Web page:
Boerboel

The Boerboel is strong and confident in appearance with powerful, free-flowing movement. They are calm, highly intelligent, and incredibly loyal.

Boerboel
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Overall Status

Height 22 to 27 inches
Temperament Confident, Intelligent, Calm
Weight 150 to 200 pounds
Life Expectancy 9 to 11 years
Coat Color Brindle, Black, Piebald, Fawn
Barking Level When Necessery

Quick Factors

Playfulness
Dog Friendly
Exercise Need
Grooming Needs
Strangers Friendly
Family Affectionate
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Daily Care

Grooming Tips Exercise Tips Feeding Tips Health Tips Trainability

The Boerboel has a short, bristly coat that is easy to care for. Brush him weekly with a rubber curry brush to remove dead hair (and help keep it off your clothing and furniture).Bathe himas needed using a mild,pet-safe shampoo.

The rest is basic care.Trim the nailsevery week or two, andbrush his teethoften — with a vet-approved pet toothpaste — for good overall health and fresh breath.

The strong, athletic Boerboel needs dailyexercise, such as long walks on a leash or play sessions in a securely fenced area with his owner. Boerboels need mental stimulation and interaction with their owners along with the physical activity.

They will not take kindly to challenges from other dogs, and visiting dog parks are not recommended. Because of their protective instinct, the Boerboel should never be allowed off leash. The breed often enjoys participating inobedience,rally, weight pull, andagilitycompetitions, as well as protection sports and stock work.

TheBoerboel should do well on high-quality dog food, whether commercially manufactured or home-prepared with your veterinarian’s supervision and approval.

Any diet should be appropriate to the dog’s age (puppy, adult, or senior). Some dogs are prone to gettingoverweight, so watch your dog’s calorie consumption and weight level.

Treatscan be an important aid in training, but giving too many can cause obesity. Learn about whichhuman foodsare safe for dogs, and which are not. Check with your vet if you have any concerns about your dog’s weight or diet.Clean, fresh water should be available at all times.

Although generally a healthy breed, the Boerboel is prone to hip and elbow dysplasia. This is quite common in very large breeds of dogs. Eye problems such as Entropion and Ectropion have also been found in the breed.

To minimize the potential of genetic health issues, don’t buy your Boerboel puppy from puppy stores or dubious backyard breeders. Puppy mills produce sick puppies that are often born with defects or that develop breed-specific issues later in life. When you buy from a reputable breeder, you will get a health guarantee and know there’s less risk for problems to appear.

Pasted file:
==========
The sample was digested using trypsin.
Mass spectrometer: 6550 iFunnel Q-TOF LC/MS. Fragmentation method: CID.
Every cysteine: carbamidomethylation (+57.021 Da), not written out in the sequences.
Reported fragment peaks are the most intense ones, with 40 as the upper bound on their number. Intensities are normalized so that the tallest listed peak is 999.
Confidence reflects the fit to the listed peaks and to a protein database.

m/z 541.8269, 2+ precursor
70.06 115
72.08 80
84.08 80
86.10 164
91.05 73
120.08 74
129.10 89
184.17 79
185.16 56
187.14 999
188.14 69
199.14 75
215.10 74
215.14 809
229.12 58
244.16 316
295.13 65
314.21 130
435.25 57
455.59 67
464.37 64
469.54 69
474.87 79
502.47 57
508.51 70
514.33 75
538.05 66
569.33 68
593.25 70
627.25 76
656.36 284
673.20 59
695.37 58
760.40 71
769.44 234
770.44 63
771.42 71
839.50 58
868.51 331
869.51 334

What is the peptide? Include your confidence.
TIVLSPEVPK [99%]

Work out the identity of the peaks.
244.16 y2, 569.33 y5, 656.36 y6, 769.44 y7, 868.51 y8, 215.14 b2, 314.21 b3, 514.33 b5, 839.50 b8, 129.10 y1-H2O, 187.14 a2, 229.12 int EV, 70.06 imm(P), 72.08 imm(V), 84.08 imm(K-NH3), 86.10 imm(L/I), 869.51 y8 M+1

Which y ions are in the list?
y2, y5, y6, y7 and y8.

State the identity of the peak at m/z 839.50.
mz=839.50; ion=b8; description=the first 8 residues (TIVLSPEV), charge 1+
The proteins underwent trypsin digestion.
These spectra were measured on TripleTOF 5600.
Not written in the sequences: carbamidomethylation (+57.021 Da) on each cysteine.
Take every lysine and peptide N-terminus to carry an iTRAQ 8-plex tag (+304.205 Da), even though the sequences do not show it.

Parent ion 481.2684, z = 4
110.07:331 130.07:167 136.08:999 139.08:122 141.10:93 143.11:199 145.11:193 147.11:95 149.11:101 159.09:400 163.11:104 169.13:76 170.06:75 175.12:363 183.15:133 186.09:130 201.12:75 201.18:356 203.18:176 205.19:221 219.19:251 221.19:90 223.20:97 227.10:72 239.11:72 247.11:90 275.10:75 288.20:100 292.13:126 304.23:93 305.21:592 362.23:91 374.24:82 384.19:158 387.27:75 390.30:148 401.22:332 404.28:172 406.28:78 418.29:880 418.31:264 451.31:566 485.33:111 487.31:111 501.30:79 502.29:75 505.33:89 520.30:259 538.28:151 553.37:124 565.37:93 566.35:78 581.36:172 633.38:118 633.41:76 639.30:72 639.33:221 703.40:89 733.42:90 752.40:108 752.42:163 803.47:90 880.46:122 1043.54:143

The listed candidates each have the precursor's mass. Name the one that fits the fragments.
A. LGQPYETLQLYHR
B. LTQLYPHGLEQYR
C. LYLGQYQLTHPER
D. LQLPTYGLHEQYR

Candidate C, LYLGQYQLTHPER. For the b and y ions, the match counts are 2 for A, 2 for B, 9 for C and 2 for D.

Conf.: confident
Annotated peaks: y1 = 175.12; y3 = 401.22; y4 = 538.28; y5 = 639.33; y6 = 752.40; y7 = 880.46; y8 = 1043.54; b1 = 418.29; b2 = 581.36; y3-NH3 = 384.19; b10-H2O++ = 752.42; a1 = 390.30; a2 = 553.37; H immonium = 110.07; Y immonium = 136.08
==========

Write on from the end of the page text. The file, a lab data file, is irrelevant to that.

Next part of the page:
The Boerboel is predisposed to gastric dilation and volvulus, commonly referred to as bloat. Limiting exercise for an hour after meals can help to lessen the chance of this life-threatening problem.

Firm and consistent training are necessary for the breed to coexist successfully with human families. This is a bright breed that is strong-willed and will do all things possible to become the Alpha dog in the pack. This can never be allowed to happen.

The Boerboel must have an assertive owner who will ensure that the dog has daily training sessions, even if they are continuously going over the same commands. Every member of the family must continuously be seen as above the Boerboel, in the dog’s mind. Training can help do this.

All training should be done using positive methods and a treat based reward system. Harshness or manhandling the Boerboel will only lead to resentment and aggression. This dog wants to be the Alpha dog in the pack. Your family is his pack. A dominant and solid pecking order must be established and maintained in order to have a peaceful and pleasant existence with the Boerboel.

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History

When Dutch farmers went to South Africa, they took dogs with them. One of those farmers was Jan van Riebeeck, who brought a type of dog called abullenbijterorbullenbeisser, which translates roughly to bull biter. This nameless Mastiff-typedog, along with indigenous African dogs, was one of the ancestors of the Boerboel. The farmers needed tough dogs they thought could withstand the hot climate and harsh surroundings and stand up to predators such as hyenas, bigcatsand baboons.

The Boers, as the farmers were known, created a dog who would be loyal, obedient and protective. Later, when diamond mining became an important industry, the dogs were bred withBullmastiffs, who had been brought in to guard the mines.Rhodesian Ridgebacksalso contributed to the Boerboel’s development.

In the 1980s, South African dog lovers set out to establish a standard for the breed. They selected 72 dogs that met their criteria. Today, the Boerboel is still considered a rare breed throughout the world.

The American Kennel Club classifies the Boerboel as a working dog and granted it full recognition in January 2015, paving the way for the breed’s participation in conformation showing and other AKC events.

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Picture & Video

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